It has been a very challenging 10 months, what with living through a global pandemic, court cases, getting divorced and the first year of my counselling course amongst other things!! 

I questioned whether to even apply for the counselling course with everything going on, and doubted my ability to get offered a place, let alone anything else. However, after a very intense and demanding interview, I got offered a place. I knew in my heart that my passion lies working with children and young people, and I found out about a local charity that offers counselling and different forms of therapy to young people and their families. I decided to get in touch to see if they offered placements (not expecting anything to come of it) and I got offered an interview. 

I had no idea what to expect, so I couldn’t really prepare for it and I remember feeling a little daunted as I was interviewed by 3 people including the founder and director. However, I loved the fact that her dog was also part of the interview panel, and although I was grilled we also had a giggle, and they made me feel very comfortable. I had no idea what they were looking for or how it went, but then the director told me that they have a secret code to say if they like someone and that they had used it, meaning that they’d like to offer me a place. I remember feeling myself grinning from ear to ear, and I was so happy. Not only had I secured a placement early on but also my dream placement! 

The course itself has been challenging as we spent the first 8 months online, therefore we’d not met anyone on our course, and we didn’t get that interaction that you’d normally get in the classroom or when meeting for a drink as we were in lockdown. We also had to work in triad groups practising our counselling skills online with strangers, bringing real material, and it was scary. I was very lucky that everyone I worked with was very supportive, and I have no doubt that they’ll all go on to be amazing counsellors. Despite the challenges I became comfortable having sessions online and could keep quiet in the background but this all changed when we had to go back into college and I admit I wasn’t looking forward to it.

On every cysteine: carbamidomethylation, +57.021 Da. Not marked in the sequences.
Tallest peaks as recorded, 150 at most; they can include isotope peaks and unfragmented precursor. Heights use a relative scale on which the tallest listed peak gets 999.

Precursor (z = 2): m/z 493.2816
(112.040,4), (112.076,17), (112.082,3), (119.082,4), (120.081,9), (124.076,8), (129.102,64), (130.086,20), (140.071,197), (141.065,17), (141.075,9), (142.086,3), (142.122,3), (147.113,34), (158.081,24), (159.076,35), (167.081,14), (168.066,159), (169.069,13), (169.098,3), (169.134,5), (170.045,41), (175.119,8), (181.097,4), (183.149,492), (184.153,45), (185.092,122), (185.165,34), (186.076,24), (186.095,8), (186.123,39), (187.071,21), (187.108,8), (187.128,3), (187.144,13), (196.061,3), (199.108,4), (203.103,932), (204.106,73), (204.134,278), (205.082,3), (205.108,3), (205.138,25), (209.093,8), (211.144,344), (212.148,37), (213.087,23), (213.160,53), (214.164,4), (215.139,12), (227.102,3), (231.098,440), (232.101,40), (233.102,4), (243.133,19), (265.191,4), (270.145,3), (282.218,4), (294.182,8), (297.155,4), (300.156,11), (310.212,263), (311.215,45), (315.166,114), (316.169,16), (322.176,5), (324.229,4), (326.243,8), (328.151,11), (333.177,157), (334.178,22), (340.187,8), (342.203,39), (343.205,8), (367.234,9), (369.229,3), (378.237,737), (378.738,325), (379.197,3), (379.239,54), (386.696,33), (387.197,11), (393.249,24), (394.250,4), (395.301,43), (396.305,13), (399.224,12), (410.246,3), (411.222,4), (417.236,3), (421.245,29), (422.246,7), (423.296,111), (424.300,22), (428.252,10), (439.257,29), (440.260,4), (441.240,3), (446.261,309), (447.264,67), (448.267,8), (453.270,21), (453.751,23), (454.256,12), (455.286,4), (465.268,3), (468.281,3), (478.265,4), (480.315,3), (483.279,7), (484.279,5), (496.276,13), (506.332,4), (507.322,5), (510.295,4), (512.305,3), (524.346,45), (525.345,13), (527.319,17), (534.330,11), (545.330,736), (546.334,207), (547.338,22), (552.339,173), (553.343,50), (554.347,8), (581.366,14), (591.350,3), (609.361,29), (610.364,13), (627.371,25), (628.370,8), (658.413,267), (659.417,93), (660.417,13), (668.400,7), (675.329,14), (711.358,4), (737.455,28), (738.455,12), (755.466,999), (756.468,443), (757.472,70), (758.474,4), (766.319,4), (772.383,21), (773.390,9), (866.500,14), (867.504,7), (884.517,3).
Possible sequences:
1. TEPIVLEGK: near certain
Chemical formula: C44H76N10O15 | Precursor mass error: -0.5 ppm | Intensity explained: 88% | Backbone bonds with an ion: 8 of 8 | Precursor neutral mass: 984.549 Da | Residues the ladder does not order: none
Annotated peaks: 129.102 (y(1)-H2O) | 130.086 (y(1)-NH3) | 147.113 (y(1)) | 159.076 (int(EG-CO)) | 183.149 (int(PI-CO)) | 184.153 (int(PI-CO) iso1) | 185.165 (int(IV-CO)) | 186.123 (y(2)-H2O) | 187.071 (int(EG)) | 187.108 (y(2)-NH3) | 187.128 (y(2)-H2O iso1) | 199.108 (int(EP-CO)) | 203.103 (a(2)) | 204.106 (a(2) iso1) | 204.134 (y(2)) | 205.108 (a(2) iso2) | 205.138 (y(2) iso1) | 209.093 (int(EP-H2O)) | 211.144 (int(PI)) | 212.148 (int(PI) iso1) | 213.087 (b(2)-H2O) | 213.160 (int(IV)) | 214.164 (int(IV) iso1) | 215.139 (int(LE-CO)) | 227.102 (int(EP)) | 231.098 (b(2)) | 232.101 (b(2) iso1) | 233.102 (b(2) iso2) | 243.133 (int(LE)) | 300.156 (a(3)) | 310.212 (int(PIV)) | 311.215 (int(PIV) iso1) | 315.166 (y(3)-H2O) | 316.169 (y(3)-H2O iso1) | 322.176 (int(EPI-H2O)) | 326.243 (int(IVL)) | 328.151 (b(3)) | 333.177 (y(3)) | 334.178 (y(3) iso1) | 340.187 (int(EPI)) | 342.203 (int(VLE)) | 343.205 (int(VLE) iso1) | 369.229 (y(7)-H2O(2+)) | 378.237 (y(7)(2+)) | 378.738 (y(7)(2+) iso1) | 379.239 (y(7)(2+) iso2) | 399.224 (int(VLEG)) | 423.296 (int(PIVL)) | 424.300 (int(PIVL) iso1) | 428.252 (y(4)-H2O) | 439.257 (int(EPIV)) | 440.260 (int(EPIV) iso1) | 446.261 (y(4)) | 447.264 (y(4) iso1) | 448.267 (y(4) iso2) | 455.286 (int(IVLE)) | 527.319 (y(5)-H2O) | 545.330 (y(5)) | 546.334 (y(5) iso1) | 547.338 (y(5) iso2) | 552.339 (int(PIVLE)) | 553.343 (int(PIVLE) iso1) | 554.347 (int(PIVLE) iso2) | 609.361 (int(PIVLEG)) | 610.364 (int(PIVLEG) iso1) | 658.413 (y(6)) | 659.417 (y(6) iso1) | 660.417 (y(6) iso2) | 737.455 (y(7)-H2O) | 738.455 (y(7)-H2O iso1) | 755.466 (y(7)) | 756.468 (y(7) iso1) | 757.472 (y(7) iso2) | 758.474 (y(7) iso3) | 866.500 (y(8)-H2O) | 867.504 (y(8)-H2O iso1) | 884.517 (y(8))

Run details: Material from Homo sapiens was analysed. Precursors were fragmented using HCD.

However, in the 2 months that we spent in class together, I think has seen the biggest change in me. I’ve certainly come out of my shell more and when I had my end of year tutorial with my tutor she commented on how much she had watched me grow personally and within the group and what a pleasure it had been to watch. It was lovely to hear such comments, on top of which, I also got told that I had passed all my assignments, case study and skills sessions meaning that I can go onto my final year in September and that I can officially start my placement! 

I am very proud of myself and everyone else on the course. We’ve had so much to learn and do in such a short space of time, and without the support of each other, I think we would have found it even harder. It’s hard to believe that in a years time I will have (hopefully) completed the course and be a fully qualified counsellor! 

It’s a shame that when we all went out after our last day in college that we couldn’t really celebrate as we didn’t have our results, but that just means that we’ll have to arrange another night out during the summer!!!

I don’t think we acknowledge our achievements enough, particularly as adults, yet I believe it’s important. We should feel proud and enjoy celebrating our achievements, however big or small. I feel that quite often achievements are taken for granted or just expected, but every achievement requires hard work, effort, strength, courage, resilience…to name a few. 

Sometimes just getting through the day can feel like an achievement and so that should be celebrated too, even if you just acknowledge your achievements and say well done to yourself, it’s worth doing as those positive affirmations are a vital part of our mental health. 

It can be useful to remind ourselves of what we’ve achieved by writing it down, as it’s all too easy to get swept away with life. Before I sat and wrote down everything I’d achieved since September, I didn’t realise, yet seeing it in front of me gave me a sense of pride and belief that I am stronger that I think.

I’ve not had chance to celebrate passing my first year yet, but I intend to! 

I’m very nervous at the idea of starting my placement, yet I’m also incredibly excited to be closer to achieving my dream of being a counsellor.